We recently tasted this exquisite ‘vintage’ lot and sourced it immediately. Do not miss out on this tea!
For lovers of semiball-rolled green oolongs, Mao Xie is less floral than, but normally has more depth of flavor than, most of the other SeZhong oolongs. It is very pleasing in the cup, and is a great example of the modern, green-style of Chinese oolongs. Tea Trekker’s Mao Xie is drinking extremely well, as would be expected for such a high-quality pluck and manufacture. This Autumnal harvest Mao Xie is one of the finest examples of this varietal that we have seen come across our tasting table in many years. It should drink well for many more years.
This varietal oolong is plucked from tea bushes that the tea is named after – Mao Xie. It is classified as a SeZhong oolong, meaning that it is grown in the region and villages where the famous oolongs are grown (Tieguanyin, etc) but that it is cultivated from a different and unique type of tea bush cultivar. Of the dozen or so SeZhong oolongs, Mao Xie is one of the most well known, at least in East Asia and into the tea-enthusiast parts of Southeast Asia, such as Singapore and Kuala Lumpur.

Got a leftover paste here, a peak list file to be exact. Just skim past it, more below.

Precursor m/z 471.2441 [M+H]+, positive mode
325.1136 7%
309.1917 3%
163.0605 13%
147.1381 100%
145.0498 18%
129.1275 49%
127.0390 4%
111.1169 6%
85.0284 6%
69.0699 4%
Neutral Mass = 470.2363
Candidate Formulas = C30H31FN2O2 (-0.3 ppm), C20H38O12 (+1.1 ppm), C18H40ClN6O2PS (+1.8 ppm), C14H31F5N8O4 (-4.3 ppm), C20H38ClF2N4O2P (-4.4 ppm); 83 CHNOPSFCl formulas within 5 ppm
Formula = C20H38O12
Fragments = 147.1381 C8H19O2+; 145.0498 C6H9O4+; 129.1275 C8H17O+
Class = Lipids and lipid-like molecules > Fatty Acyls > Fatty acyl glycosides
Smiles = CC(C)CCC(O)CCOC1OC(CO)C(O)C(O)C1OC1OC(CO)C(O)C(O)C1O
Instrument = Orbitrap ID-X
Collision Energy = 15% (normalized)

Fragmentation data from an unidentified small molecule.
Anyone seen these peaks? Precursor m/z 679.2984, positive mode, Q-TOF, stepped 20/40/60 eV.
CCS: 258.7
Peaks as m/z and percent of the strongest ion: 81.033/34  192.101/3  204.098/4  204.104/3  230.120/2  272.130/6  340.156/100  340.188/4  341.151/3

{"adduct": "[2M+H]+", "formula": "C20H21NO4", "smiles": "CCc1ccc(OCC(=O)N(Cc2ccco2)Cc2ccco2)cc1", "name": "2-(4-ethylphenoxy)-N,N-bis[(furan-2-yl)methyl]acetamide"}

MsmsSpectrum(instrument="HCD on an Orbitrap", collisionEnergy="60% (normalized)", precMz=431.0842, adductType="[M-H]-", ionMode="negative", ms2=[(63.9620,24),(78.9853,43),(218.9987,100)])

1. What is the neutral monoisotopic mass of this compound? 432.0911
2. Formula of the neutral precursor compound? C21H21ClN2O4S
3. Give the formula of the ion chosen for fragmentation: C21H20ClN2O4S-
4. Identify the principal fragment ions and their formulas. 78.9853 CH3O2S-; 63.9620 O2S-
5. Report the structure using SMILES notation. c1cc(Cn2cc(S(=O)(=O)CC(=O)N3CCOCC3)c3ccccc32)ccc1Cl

Mao Xie tea bushes are grown on the coastal outcroppings of Fujian Province’s prime tea-producing region and are among the few oolong plantings that benefit from the Fujian Province coast’s long growing season, which stretches well into autumn. It is at this time that the size of its leaf is perfect for forming the unique shape of the tea leaves. We here at Tea Trekker have a fondness for the classic Autumnal harvest of Mao Xie and it is a real treat to have this ‘vintage’ lot.
Mao Xie has a little story behind its fanciful name. It is named in honor of the edible crab, the Hairy Crab – Eriocher sinensis – that is raised by aqua-culture in the freshwater estuaries near its namesake’s habitat. Related to the Blue Crab of the Chesapeake Bay region on the Atlantic coast of the United States, the Hairy Crab sheds its hard outer shell in autumn (rather than in the Spring as they do in the Chesapeake). These fresh crabs are a gustatory delight for those who live along the eastern coast of Mainland China where the Yangtze and several other major rivers empty into the East China Sea.
There is a seasonal, lunar festival during the crab harvest, and Mao Xie oolong plays a prominent role in the celebration. Locals like to say that as the leaf unfurls during steeping it replicates the legs of the Hairy Crab when swimming. Pluck some leaf from your teapot when steeping this tea and see if you agree!